Advertising is an essential part of starting and maintaining a profitable small business. It can also present a significant annual business expense. As with all business-related expenses, you want to be able to offset that cost with tax deductions. The laws for claiming advertising expenses in Canada are somewhat complex. Before you decide how and where to advertise your business, make sure you understand the tax implications of your decision.
A good rule of thumb to think about when you’re deciding how to market your business is that the Canada Revenue Agency (CRA) is more inclined to offer tax incentives to businesses who are generating commerce within Canada. If you choose to target a Canadian audience with your promotions, there’s a good chance that your advertising expenses are fully deductible. Advertisements that are aimed at international audiences are significantly more restricted when it comes to tax deductions and may not be deductible at all.
Online advertising is a relatively recent addition to the CRA’s rule book, and it’s also one of the simplest types of advertising to claim. Online advertising includes banner ads on websites, paid search results, and even your website registration and hosting fees.
Section 19 of the Canadian Income Tax Act stipulates that expenses paid to advertise in non-Canadian print or broadcast publications are not deductible. In 1996, the government decided that online publications do not fall under the definition of a print or broadcast publication and are therefore not subject to the restrictions.
Partly because of this loophole, all online advertising remains fully deductible as of 2017. Websites are usually not regionally specific and can be accessed by anyone at any time, and because of that, you can advertise on an internationally-owned website and still deduct the expense.
Any advertising that you do on TV or on the radio is defined as broadcast advertising. Since most broadcast mediums are location-specific, this type of advertising is only fully deductible if your ad is on a Canadian network or a Canadian-based radio station. If you choose to advertise with an international broadcast company, those expenses are not deductible. This restriction applies even if your advertisement still targets a Canadian audience. For example, if you run the same ad for your Canadian retail chain on a Canadian TV network and an American TV network, you can only deduct the amount that you paid to the Canadian network.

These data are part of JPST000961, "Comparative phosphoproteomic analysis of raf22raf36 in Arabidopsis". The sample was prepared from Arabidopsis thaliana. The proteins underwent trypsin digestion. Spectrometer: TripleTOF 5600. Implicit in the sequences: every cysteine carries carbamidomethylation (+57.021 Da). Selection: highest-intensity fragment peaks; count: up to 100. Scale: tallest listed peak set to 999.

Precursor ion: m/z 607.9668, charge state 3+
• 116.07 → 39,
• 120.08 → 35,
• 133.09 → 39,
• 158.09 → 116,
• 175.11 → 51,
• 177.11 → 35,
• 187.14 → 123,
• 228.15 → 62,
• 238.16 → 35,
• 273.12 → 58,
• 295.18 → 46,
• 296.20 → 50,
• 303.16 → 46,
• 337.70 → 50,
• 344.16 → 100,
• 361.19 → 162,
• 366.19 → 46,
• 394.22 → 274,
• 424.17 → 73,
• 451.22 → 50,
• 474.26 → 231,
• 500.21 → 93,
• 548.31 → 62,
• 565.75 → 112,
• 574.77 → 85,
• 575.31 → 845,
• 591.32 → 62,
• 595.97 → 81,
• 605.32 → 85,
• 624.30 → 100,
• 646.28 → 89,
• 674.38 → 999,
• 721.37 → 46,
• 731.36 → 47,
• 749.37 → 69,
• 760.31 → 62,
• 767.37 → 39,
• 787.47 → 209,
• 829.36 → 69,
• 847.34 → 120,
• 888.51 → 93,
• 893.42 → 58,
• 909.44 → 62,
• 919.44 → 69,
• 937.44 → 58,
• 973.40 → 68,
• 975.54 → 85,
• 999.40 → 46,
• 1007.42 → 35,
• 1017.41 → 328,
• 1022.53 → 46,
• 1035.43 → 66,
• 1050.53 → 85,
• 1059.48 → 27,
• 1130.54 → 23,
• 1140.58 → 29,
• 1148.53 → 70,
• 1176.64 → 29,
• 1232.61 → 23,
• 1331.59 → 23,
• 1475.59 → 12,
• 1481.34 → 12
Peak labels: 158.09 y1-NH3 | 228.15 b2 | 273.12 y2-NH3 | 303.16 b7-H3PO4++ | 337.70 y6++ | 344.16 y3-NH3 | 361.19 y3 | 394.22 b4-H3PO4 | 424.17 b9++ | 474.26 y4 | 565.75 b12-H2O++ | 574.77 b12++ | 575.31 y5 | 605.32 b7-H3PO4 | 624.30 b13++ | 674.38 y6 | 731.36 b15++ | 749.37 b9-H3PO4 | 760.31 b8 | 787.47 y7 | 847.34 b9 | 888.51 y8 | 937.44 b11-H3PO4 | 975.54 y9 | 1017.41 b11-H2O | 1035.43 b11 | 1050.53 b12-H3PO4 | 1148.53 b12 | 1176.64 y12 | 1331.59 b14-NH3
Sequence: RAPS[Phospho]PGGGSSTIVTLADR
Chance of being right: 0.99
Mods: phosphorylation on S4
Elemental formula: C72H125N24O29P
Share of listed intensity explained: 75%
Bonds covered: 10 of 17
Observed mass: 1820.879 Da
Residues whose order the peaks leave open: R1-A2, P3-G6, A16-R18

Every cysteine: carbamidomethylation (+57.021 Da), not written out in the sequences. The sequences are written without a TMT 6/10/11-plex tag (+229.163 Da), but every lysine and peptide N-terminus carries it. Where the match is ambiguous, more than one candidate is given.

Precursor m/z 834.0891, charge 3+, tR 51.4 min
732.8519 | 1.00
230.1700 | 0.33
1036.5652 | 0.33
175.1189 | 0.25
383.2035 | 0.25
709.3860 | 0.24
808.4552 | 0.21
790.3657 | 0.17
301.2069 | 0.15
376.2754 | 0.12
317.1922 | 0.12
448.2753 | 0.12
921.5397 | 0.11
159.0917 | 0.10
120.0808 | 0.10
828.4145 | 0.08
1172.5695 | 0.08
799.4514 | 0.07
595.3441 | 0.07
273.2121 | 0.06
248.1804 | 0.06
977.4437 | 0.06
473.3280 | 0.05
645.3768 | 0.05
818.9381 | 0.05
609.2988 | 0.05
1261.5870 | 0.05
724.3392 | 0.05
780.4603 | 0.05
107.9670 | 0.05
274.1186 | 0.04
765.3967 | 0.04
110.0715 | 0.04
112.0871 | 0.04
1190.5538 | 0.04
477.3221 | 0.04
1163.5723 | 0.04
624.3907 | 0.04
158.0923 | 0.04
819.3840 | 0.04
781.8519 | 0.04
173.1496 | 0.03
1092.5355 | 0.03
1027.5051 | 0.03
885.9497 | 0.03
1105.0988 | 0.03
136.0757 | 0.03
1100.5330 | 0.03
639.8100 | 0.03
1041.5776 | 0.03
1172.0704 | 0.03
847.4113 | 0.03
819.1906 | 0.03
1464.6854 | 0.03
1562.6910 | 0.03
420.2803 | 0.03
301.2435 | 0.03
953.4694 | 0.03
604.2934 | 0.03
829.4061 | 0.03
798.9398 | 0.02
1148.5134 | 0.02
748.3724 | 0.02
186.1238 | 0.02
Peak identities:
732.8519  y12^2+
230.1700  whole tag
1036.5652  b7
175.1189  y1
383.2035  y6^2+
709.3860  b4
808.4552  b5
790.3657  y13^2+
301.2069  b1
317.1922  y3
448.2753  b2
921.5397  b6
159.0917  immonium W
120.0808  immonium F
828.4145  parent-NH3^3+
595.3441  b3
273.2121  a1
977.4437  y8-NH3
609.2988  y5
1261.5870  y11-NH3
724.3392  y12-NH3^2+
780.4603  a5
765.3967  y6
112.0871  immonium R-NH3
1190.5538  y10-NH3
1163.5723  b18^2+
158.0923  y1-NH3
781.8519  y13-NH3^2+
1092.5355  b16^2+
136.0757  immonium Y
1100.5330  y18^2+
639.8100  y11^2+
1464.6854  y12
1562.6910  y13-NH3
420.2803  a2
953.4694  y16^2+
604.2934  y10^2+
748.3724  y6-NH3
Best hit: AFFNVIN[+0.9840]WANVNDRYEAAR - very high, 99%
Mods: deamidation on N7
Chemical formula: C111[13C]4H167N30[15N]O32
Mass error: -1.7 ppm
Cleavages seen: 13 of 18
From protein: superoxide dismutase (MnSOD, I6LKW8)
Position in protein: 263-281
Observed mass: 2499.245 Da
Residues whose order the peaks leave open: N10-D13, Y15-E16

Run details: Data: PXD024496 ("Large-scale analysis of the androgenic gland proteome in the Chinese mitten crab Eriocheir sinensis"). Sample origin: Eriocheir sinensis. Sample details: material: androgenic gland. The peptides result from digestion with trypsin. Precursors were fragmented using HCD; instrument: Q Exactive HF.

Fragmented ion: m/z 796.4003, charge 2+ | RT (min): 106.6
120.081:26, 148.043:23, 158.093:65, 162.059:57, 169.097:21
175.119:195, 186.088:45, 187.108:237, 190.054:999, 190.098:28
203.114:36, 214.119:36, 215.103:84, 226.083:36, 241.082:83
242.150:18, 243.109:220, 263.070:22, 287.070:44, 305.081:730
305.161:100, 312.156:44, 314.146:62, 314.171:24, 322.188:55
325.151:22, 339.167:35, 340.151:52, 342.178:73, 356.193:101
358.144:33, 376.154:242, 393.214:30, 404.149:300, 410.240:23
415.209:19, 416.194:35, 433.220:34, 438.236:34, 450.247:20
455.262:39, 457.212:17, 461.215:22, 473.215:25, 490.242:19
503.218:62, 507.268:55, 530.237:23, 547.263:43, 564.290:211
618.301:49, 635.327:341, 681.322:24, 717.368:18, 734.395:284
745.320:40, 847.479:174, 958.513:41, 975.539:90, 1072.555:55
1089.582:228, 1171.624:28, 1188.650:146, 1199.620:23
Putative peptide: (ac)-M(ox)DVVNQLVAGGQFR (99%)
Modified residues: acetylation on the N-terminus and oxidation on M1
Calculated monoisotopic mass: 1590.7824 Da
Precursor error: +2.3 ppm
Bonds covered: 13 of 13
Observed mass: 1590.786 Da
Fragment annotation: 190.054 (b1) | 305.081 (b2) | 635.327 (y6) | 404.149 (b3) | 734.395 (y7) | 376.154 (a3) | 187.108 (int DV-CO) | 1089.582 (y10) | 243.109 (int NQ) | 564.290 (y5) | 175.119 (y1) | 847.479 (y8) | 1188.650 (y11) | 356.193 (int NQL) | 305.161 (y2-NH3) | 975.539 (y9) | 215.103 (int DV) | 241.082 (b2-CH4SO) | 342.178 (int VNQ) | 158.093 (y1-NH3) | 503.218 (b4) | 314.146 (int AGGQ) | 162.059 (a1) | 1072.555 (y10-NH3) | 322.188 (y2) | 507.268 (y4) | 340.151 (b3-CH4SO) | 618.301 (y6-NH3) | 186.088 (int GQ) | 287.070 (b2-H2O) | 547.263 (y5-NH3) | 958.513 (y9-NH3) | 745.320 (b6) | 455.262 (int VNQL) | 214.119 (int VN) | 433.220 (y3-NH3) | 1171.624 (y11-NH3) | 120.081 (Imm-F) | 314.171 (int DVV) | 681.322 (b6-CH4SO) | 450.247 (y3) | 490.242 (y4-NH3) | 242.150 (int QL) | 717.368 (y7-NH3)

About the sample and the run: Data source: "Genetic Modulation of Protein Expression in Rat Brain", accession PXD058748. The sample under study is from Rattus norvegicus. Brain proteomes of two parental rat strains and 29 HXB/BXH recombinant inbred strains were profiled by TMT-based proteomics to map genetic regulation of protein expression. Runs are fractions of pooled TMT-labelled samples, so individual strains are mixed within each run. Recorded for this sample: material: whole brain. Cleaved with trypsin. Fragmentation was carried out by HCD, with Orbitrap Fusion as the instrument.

Advertising in periodicals may be deductible, depending on the overall content type of the publication. The CRA defines a periodical as any printed publication that is issued on a recurring basis, such as newspapers, magazines, and journals.
According to CRA guidelines, advertising expenses in periodicals are fully deductible, as long as the publication that you are advertising in is composed of at least 80 percent original editorial content. Editorial content simply refers to any content that is not sponsored or based on advertising. For example, a newspaper falls into this category, but a magazine that primarily consists of adverts does not meet this criteria.
If the publication contains less than 80 percent original editorial content, you can claim 50 percent of the cost of your advertisements. Fashion magazines with a high percentage of branded content are types of publications that may fall into this category.
These deductions only apply to advertisements that are aimed at a Canadian audience and distributed by a Canadian media company. As is the case with broadcast marketing, even if your ads are targeted at Canadian consumers, if they appear in an international publication, they are not eligible for deductions.
Be sure to keep track of the publications that you advertise in. If possible, retain a copy of all printed advertisements as they appear in publication. If you are audited, you should be able to provide evidence of the nature of the publication and of your advertisements.
Other Advertising Expenses
TV spots and banner ads are some of the most widely recognizable forms of advertisement, but advertising and promotion comes in many different forms. Any expense that you pay to promote your business and increase public recognition for your brand can count as advertising. Ads on billboards and in public spaces obviously count as advertising, but so do printed business cards, post cards, and promotional pamphlets.
If you organize an event for the public, like a customer appreciation event, that also counts as advertising. Sponsorship of local sports teams and even branded charitable donations can be claimed as advertising, but the materials and events need to be directly tied to your brand and logo in ways that could conceivably bring more awareness of your brand to the public.
When you purchase advertising, it’s not just the cost of the space that you might claim. You can also claim any expenses that you pay to an independent marketing professional. The same goes for the cost of securing trademarks and copyrights.
If you are a Canadian small business owner aiming products or services at a Canadian market, consider keeping your advertising costs local whenever you can. Keep detailed records off all advertising and promotional costs, and calculate potential deductions before you lock in to a particular marketing plan.